A 10% change in level/frequency response/power efficiency/whatever would indicate to me a bad design or faulty manufacturing.
Measured with impedance sweeps to determine Fs.

Quote:
Originally Posted by deedeeyeah ➑️
really?!? what brand/item?

i'd stop using it immediately would i ever encounter such a kind of behaviour...
It was a Beyma 15P1200Nd, freshly back from the recone shop. That's a high-power 15" subwoofer driver for use in PA systems. I usually feed it from a Crown MA12000i.

Fs was 44Hz when it arrived, and 40Hz after I hammered it with a few hundred watts of low-frequency sine tones for a few hours, in free air.
Cone excursion was probably an inch peak-to-peak during the break-in process. I was not gentle, but it's a powerful driver that needed to loosen up. Being gentle wasn't an option.


Before you all go crazy about a 10% change, it was a shift of one of the Thiele-Small parameters. The others changed, too, in ways that keep the frequency response similar before/after.
That is not the same as 10% change in level or whatever else. It's a change of a dB or two here and there, after I thrashed the driver for a while to get the suspension as loose as the other three of those drivers I own.

Chris
Old 15th January 2019
  #16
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NorseHorse's Avatar
Lightbulb

Re: headphones

We have a box of headphones that no longer sound the same as they used to. The Marine Band sent some of their old headphones to DRMO (auction) for the same reason. And there have been several times I've discovered broken or not-up-to-spec headphones when I've visited sessions.

Between regular use, age, and dings, the sound will change. Not in a linear way by any means (and some of the headphones weren't linear to begin with!!! ), but I would not expect them to sound like new forever.
Old 15th January 2019
  #17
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Plush's Avatar
 
5 Reviews written
🎧 15 years
I put the life of professional monitors at 15 years and headphones at 10 years. After that I change them out. Some manufacturers will advise about the lifetime of their products.

Bryston amplifiers advise at least 20 years. Genelec used to advise 15 years.

Headphones take more physical abuse, especially those used on location. More than likely the manufacturer will discontinue that model of headphone before it wears out. Then they have the latest and greatest model at the store. I then β€œupgrade.”

Currently I am very happy with Beyerdynamic 1770 closed headphones. The Sennheiser 800 still sound excellent as do the Sennheiser 600.

PMC advised me to break in my PMC Superstack by facing the monitor fronts close together and playing very loud pink noise for 1 week. It worked very well.
Old 15th January 2019 | Show parent
  #18
Lives for gear
 
🎧 10 years
Quote:
Originally Posted by Lumbergh ➑️
Cricket balls are a much better illustration - a new Duke ball swings around like crazy for the first say 10 overs, then settle into a less potent threat for the next 50-60 overs. Then they deteriorate rapidly and reverse swing for the final 20 overs. This is intended behaviour for the sake of entertainment. If you wanted every ball bowled to be consistent you would bowl them in for 10 overs in the nets and change them after 40-50 overs. That would be rather dull though.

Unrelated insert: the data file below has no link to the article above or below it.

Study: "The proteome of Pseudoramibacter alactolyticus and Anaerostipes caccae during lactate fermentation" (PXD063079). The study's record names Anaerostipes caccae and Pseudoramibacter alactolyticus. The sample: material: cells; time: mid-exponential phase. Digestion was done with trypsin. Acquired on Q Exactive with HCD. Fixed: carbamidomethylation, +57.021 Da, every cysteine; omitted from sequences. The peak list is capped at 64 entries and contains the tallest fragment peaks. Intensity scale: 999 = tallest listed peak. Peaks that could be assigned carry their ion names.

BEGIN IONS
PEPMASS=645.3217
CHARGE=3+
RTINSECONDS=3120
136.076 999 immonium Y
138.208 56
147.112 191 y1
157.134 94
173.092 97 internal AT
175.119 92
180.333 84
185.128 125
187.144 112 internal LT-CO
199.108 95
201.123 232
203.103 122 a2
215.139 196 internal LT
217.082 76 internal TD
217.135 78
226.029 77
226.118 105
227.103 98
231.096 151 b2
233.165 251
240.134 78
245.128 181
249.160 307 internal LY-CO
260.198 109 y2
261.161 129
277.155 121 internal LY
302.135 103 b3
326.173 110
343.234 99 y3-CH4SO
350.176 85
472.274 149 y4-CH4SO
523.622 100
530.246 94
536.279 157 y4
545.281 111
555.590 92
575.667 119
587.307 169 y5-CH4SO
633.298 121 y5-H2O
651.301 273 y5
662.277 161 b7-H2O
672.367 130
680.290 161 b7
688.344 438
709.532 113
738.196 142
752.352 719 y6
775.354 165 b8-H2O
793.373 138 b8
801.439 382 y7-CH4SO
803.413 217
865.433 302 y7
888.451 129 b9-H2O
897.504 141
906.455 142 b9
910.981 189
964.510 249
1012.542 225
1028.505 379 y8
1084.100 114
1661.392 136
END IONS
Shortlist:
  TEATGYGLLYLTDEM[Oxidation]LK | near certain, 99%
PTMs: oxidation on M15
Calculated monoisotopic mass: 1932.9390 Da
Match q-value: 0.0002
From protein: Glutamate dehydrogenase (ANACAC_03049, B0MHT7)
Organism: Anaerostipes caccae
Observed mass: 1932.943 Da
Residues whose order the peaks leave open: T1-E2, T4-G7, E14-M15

Here in Australia, when faced with a formidable opposing overseas team, our players resort to sandpaper, to tweak the swing behaviour. The official term is ball-tampering, and it causes the cricketers involved to cry crocodile tears at press conferences when found out....
Old 15th January 2019
  #19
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mpdonahue's Avatar
Generally, loudspeakers and headphones are mechanical systems with elastic elements, wear points and functional tolerances. All these things change over time and use and will eventually effect the driver performance.
My 801 series 2 speakers used daily for mastering pop music lasted about 12 years. I noticed a subtle change over the years and finally replaced the drivers and the electrolytics in the x-over and they sounded like new again. It functionally gave them a heart/lung transplant. Those speakers gave were eventually replaced by the speakers I have now and spent another 10 years on the road. My current Dunlavy SC-V would probably due for a rebuild, but I've already replaced the lower and upper mids (The driver matching is a science project in itself). The next thing on the list is the crossover.
I find that headphones are much more disposable. 7506's generally last me 10 years, but general use pairs rarely last more than 5.
As always, YMMV.
All the best,
-mark
Old 15th January 2019
  #20
Gear Guru
Monitors can change especially when the woofer suspension rots away.
Old 15th January 2019
  #21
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rumleymusic's Avatar
 
1 Review written
🎧 10 years
I suppose any physical device or membrane will change over time. I'm sure new speakers need some encouragement to perform their best, not much different than a piano or violin. After that, slow deterioration until death. Kind of an apt metaphor for life
Old 15th January 2019 | Show parent
  #22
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TMetzinger's Avatar
 
2 Reviews written
🎧 5 years
Quote:
Originally Posted by rumleymusic ➑️
I suppose any physical device or membrane will change over time. I'm sure new speakers need some encouragement to perform their best, not much different than a piano or violin. After that, slow deterioration until death. Kind of an apt metaphor for life
So - playing pink noise is the equivalent of smacking your newborn speaker on the butt?

If a vendor puts "break-in" instructions in writing as part of their owner manual... then I'd go along.
Old 16th January 2019
  #23
Gear Maniac
 
Stradivariusz's Avatar
 
🎧 15 years
Don't know about headphones, ut since I let change the woofer suspensions which were rotten I've got the speakers back and was crushed by the poor sound.
After few hours of playing sound came to it's normal level, not to say better than before. It was really a massive change.
In this case there was a mechanical issue not electrical.